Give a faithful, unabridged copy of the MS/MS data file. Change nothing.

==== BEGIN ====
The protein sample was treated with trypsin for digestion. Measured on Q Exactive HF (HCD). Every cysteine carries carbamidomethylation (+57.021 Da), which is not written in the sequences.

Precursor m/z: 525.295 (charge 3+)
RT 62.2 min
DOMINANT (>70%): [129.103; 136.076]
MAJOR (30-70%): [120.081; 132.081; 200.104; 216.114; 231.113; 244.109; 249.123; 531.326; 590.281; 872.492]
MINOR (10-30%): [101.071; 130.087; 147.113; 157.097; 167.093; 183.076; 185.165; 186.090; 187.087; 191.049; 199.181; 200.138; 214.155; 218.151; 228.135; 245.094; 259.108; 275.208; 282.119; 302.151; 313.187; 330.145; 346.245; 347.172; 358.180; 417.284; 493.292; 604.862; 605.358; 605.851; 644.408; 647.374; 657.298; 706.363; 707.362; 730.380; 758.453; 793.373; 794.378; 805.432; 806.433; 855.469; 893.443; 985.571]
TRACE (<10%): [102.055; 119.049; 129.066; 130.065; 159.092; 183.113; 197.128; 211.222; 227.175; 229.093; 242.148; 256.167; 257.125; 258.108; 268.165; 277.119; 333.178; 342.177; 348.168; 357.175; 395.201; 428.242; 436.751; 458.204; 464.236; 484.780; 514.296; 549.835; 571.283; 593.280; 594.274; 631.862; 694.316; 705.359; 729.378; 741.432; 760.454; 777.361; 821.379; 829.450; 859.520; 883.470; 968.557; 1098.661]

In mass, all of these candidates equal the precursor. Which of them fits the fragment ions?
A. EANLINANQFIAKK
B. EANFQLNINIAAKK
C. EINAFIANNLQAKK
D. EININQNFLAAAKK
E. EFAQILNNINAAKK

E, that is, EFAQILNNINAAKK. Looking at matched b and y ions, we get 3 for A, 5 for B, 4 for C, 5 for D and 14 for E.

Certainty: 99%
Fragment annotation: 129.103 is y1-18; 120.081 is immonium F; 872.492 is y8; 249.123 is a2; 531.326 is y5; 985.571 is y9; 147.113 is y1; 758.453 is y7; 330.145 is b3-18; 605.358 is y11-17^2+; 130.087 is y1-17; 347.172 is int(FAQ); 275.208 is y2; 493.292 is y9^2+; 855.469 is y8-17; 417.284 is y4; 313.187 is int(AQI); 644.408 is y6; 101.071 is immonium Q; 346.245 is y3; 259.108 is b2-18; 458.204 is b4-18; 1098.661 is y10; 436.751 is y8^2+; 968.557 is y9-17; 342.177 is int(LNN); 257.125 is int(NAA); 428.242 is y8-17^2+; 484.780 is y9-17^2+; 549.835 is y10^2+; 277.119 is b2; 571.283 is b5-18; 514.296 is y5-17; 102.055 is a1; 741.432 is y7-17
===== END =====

The protein sample was treated with trypsin for digestion. Measured on Q Exactive HF (HCD). Every cysteine carries carbamidomethylation (+57.021 Da), which is not written in the sequences.

Precursor m/z: 525.295 (charge 3+)
RT 62.2 min
DOMINANT (>70%): [129.103; 136.076]
MAJOR (30-70%): [120.081; 132.081; 200.104; 216.114; 231.113; 244.109; 249.123; 531.326; 590.281; 872.492]
MINOR (10-30%): [101.071; 130.087; 147.113; 157.097; 167.093; 183.076; 185.165; 186.090; 187.087; 191.049; 199.181; 200.138; 214.155; 218.151; 228.135; 245.094; 259.108; 275.208; 282.119; 302.151; 313.187; 330.145; 346.245; 347.172; 358.180; 417.284; 493.292; 604.862; 605.358; 605.851; 644.408; 647.374; 657.298; 706.363; 707.362; 730.380; 758.453; 793.373; 794.378; 805.432; 806.433; 855.469; 893.443; 985.571]
TRACE (<10%): [102.055; 119.049; 129.066; 130.065; 159.092; 183.113; 197.128; 211.222; 227.175; 229.093; 242.148; 256.167; 257.125; 258.108; 268.165; 277.119; 333.178; 342.177; 348.168; 357.175; 395.201; 428.242; 436.751; 458.204; 464.236; 484.780; 514.296; 549.835; 571.283; 593.280; 594.274; 631.862; 694.316; 705.359; 729.378; 741.432; 760.454; 777.361; 821.379; 829.450; 859.520; 883.470; 968.557; 1098.661]

In mass, all of these candidates equal the precursor. Which of them fits the fragment ions?
A. EANLINANQFIAKK
B. EANFQLNINIAAKK
C. EINAFIANNLQAKK
D. EININQNFLAAAKK
E. EFAQILNNINAAKK

E, that is, EFAQILNNINAAKK. Looking at matched b and y ions, we get 3 for A, 5 for B, 4 for C, 5 for D and 14 for E.

Certainty: 99%
Fragment annotation: 129.103 is y1-18; 120.081 is immonium F; 872.492 is y8; 249.123 is a2; 531.326 is y5; 985.571 is y9; 147.113 is y1; 758.453 is y7; 330.145 is b3-18; 605.358 is y11-17^2+; 130.087 is y1-17; 347.172 is int(FAQ); 275.208 is y2; 493.292 is y9^2+; 855.469 is y8-17; 417.284 is y4; 313.187 is int(AQI); 644.408 is y6; 101.071 is immonium Q; 346.245 is y3; 259.108 is b2-18; 458.204 is b4-18; 1098.661 is y10; 436.751 is y8^2+; 968.557 is y9-17; 342.177 is int(LNN); 257.125 is int(NAA); 428.242 is y8-17^2+; 484.780 is y9-17^2+; 549.835 is y10^2+; 277.119 is b2; 571.283 is b5-18; 514.296 is y5-17; 102.055 is a1; 741.432 is y7-17